Journal of Assisted Reproduction and Genetics

, Volume 28, Issue 7, pp 583–589

Premature ovarian failure in nobox-deficient mice is caused by defects in somatic cell invasion and germ cell cyst breakdown

  • Agnieszka Lechowska
  • Szczepan Bilinski
  • Youngsok Choi
  • Yonghyun Shin
  • Malgorzata Kloc
  • Aleksandar Rajkovic
Gonadal Physiology and Disease

Abstract

Purpose

To understand the mechanism of premature ovarian failure (POF).

Methods

The ultrastructural (electron microscopy) analysis of primordial ovarian follicles in Nobox deficient mice.

Results

We studied, for the first time, the fate of oogonia in embryonic (prenatal) mouse ovaries and showed that the abolishment of the transition from germ cell cysts to primordial follicles in the ovaries of Nobox deficient mice is caused by defects in germ cell cyst breakdown, leading to the formation of syncytial follicles instead of primordial follicles.

Conclusions

These results indicate that POF syndrome in Nobox deficient mice results from the faulty signaling between somatic and germ line components during embryonic development. In addition, the extremely unusual and abnormal presence of adherens junctions between unseparated oocytes within syncytial follicles indicates that faulty communication between somatic and germ cells is involved in, or leads to, abnormalities in the cell adhesion program.

Keywords

Premature ovarian failure Nobox Homeobox Ovary Germ cells 

References

  1. 1.
    Choi Y, Rajkovic A. Genetics of early mammalian folliculogenesis. Cell Mol Life Sci. 2006a;63:579–90.PubMedCrossRefGoogle Scholar
  2. 2.
    Choi Y, Rajkovic A. Characterization of NOBOX DNA binding specificity and its regulation of Gdf9 and Pou5f1 promoters. J Biol Chem. 2006b;281:35747–56.PubMedCrossRefGoogle Scholar
  3. 3.
    Choi Y, Qin Y, Berger MF, Ballow DJ, Bulyk ML, Rajkovic A. A Microarray analyses of newborn mouse ovaries lacking Nobox. Biol Reprod. 2007;77:312–9.PubMedCrossRefGoogle Scholar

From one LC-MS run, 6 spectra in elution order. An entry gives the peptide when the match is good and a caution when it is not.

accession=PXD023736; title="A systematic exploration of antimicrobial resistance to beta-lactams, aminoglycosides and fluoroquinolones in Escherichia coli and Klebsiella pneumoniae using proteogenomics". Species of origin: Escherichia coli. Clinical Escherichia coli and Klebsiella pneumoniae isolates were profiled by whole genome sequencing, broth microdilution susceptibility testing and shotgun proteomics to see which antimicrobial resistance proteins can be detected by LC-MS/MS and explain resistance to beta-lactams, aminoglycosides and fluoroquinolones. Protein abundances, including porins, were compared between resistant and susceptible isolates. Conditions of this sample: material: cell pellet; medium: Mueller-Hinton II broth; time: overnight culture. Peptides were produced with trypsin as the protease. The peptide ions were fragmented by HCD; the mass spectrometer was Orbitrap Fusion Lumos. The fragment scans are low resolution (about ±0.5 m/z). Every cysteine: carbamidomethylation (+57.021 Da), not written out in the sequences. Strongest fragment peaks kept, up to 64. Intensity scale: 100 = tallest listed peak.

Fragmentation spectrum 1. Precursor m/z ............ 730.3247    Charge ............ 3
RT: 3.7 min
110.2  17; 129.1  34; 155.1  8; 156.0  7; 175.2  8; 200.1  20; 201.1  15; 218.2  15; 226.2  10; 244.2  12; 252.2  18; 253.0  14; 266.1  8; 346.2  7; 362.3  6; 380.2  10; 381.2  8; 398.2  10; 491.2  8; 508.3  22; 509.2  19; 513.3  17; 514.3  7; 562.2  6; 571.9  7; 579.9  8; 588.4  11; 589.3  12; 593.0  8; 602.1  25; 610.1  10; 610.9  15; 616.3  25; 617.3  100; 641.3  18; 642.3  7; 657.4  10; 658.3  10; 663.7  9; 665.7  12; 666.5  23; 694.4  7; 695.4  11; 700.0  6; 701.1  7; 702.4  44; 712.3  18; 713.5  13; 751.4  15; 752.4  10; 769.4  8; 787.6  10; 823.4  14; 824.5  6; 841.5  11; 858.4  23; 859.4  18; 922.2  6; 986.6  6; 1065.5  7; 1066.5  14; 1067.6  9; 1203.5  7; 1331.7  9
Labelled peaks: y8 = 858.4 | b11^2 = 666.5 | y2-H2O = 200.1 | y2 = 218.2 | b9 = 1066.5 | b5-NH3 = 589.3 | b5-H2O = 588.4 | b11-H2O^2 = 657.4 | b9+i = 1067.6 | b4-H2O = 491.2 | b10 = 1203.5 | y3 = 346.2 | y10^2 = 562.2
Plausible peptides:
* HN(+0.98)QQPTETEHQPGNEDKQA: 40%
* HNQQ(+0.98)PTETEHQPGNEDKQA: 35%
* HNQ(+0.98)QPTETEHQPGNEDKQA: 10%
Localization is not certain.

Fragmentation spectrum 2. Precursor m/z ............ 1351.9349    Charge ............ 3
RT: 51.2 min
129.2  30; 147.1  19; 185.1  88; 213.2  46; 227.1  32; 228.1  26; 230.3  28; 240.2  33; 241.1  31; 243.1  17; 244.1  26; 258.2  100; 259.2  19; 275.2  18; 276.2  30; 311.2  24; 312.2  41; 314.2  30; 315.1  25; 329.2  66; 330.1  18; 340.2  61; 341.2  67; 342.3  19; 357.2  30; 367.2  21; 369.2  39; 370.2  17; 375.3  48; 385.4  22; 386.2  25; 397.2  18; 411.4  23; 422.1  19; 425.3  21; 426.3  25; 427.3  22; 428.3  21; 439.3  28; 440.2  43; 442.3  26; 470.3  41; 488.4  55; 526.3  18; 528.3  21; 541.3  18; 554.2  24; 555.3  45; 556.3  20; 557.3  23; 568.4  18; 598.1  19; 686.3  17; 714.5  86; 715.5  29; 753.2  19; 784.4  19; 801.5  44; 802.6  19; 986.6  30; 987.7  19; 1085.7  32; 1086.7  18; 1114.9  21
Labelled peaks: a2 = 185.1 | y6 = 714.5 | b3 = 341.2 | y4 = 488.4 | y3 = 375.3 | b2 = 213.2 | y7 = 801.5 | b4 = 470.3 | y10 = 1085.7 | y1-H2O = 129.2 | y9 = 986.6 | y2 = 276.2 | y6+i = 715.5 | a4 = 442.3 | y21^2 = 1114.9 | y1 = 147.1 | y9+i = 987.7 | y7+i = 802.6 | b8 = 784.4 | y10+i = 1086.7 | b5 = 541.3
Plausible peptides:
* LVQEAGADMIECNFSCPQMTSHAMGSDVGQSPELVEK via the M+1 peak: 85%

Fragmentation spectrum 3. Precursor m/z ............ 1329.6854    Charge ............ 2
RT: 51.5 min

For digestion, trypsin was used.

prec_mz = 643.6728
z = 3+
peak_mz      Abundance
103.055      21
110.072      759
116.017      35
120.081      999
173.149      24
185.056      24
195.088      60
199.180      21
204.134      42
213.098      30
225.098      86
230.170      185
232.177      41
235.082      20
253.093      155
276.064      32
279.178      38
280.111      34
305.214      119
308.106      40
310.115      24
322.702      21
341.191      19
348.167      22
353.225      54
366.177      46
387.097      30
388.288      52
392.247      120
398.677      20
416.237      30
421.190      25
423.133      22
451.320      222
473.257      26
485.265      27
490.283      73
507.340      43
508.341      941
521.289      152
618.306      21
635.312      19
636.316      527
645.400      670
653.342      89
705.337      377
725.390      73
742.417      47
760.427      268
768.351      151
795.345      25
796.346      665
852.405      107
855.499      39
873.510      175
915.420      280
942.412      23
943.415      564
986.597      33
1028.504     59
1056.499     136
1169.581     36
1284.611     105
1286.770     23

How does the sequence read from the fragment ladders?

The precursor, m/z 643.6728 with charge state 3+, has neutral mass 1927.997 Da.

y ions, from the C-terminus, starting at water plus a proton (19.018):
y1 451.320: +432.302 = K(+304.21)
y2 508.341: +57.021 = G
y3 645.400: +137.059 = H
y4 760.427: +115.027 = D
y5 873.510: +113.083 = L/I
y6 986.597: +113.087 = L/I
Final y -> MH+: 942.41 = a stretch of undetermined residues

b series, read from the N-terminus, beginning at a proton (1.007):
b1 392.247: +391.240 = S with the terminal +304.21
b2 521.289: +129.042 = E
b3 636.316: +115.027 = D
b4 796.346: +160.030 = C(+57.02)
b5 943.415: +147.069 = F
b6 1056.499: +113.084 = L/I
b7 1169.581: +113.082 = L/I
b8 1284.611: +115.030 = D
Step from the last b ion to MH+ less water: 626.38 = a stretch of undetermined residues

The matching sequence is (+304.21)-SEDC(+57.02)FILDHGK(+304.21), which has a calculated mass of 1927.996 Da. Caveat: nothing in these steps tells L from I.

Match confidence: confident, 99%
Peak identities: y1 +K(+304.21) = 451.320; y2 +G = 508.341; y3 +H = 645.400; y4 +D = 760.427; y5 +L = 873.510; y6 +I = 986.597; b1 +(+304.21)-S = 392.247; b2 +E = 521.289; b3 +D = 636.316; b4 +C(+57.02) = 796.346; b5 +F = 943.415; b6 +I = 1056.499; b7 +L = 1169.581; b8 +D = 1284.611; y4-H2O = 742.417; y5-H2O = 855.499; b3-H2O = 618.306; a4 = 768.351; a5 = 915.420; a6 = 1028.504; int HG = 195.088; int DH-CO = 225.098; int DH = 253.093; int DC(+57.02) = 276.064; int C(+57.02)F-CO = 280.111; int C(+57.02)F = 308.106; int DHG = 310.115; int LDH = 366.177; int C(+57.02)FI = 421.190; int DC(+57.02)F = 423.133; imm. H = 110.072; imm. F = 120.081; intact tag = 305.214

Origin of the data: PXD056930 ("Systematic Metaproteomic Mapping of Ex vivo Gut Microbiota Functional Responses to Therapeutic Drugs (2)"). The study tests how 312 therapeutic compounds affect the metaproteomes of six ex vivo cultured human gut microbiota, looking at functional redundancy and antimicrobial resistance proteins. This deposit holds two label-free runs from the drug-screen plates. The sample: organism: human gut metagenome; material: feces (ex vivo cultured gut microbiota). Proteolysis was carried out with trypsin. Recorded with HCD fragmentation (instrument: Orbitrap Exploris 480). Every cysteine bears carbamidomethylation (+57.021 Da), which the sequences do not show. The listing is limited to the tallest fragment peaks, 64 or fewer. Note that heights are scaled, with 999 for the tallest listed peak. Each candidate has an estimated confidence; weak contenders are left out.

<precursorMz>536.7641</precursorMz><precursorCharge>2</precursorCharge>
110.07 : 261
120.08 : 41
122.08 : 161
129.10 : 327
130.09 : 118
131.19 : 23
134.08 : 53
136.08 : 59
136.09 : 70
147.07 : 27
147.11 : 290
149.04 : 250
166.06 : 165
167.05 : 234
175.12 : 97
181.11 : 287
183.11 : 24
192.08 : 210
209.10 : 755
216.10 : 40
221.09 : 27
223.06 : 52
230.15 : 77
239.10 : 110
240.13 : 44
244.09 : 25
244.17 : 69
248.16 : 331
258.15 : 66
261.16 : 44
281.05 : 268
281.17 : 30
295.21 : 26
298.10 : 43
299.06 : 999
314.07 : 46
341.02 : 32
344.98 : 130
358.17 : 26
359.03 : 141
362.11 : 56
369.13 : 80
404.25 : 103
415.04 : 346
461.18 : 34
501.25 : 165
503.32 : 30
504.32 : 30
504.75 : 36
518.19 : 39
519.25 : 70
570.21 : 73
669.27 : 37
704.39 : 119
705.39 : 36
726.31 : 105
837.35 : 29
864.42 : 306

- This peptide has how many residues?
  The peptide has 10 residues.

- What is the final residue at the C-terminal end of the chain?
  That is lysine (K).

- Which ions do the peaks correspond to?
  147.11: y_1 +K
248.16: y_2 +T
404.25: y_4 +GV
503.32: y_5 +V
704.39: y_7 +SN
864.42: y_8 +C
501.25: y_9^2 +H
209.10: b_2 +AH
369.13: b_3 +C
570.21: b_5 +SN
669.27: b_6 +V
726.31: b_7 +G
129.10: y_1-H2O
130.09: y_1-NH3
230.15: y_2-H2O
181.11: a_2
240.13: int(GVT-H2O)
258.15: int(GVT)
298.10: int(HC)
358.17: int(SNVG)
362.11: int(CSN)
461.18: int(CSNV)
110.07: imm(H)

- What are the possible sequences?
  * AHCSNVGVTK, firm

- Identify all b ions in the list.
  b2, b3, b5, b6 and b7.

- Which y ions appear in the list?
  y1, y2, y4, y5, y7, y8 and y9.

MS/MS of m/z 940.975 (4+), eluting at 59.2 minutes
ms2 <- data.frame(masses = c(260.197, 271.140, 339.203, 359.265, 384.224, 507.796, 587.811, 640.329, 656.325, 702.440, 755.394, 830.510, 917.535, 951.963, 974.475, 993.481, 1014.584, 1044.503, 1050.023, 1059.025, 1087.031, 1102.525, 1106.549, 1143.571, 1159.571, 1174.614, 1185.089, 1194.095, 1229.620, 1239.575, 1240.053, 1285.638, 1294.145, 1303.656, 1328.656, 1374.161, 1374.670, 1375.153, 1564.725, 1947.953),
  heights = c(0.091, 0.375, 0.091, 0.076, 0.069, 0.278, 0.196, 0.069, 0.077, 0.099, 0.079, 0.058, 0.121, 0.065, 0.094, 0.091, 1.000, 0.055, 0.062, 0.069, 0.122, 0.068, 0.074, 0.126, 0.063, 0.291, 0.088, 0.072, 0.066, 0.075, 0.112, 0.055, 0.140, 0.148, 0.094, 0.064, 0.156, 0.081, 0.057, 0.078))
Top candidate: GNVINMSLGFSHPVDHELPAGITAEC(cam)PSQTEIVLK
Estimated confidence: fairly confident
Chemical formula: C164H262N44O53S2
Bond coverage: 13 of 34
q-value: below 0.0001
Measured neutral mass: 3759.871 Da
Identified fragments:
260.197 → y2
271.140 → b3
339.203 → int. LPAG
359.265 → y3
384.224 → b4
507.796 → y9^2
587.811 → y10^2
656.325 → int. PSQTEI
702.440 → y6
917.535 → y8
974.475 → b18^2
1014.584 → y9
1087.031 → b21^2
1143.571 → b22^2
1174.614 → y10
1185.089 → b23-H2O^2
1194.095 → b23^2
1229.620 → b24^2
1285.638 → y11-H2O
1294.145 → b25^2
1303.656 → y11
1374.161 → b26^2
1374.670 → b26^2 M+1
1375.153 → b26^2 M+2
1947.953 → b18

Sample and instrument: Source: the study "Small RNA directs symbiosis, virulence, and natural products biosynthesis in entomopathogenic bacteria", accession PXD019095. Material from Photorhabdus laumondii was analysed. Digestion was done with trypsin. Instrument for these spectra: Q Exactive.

4. 4.
    Huntriss J, Hinkins M, Picton HM. cDNA cloning and expression of the human NOBOX gene in oocytes and ovarian follicles. Mol Hum Reprod. 2006;12:283–9.PubMedCrossRefGoogle Scholar
  5. 5.
    Qin Y, Choi Y, Zhao H, Simpson JL, Chen ZJ, Rajkovic A. NOBOX homeobox mutation causes premature ovarian failure. Am J Hum Genet. 2007;81:576–81.PubMedCrossRefGoogle Scholar
  6. 6.
    Qin Y, Shi Y, Zhao Y, Carson SA, Simpson JL, Chen ZJ. Mutation analysis of NOBOX homeodomain in Chinese women with premature ovarian failure. Fertil Steril. 2009;91:1507–9.PubMedCrossRefGoogle Scholar
  7. 7.
    Rajkovic A, Pangas SA, Ballow D, Suzumori N, Matzuk MM. NOBOX deficiency disrupts early folliculogenesis and oocyte-specific gene expression. Science. 2004;305:1157–9.PubMedCrossRefGoogle Scholar
  8. 8.
    Simpson JL. Genetic and phenotypic heterogeneity in ovarian failure: overview of selected candidate genes. Ann NY Acad Sci. 2008;1135:146–54.PubMedCrossRefGoogle Scholar
  9. 9.
    Suzumori N, Yan C, Matzuk MM, Rajkovic A. Nobox is a homeobox-encoding gene preferentially expressed in primordial and growing oocytes. Mech Dev. 2002;111:137–41.PubMedCrossRefGoogle Scholar
  10. 10.
    Suzumori N, Pangas SA, Rajkovic A. Candidate genes for premature ovarian failure. Curr Med Chem. 2007;14:353–7.PubMedCrossRefGoogle Scholar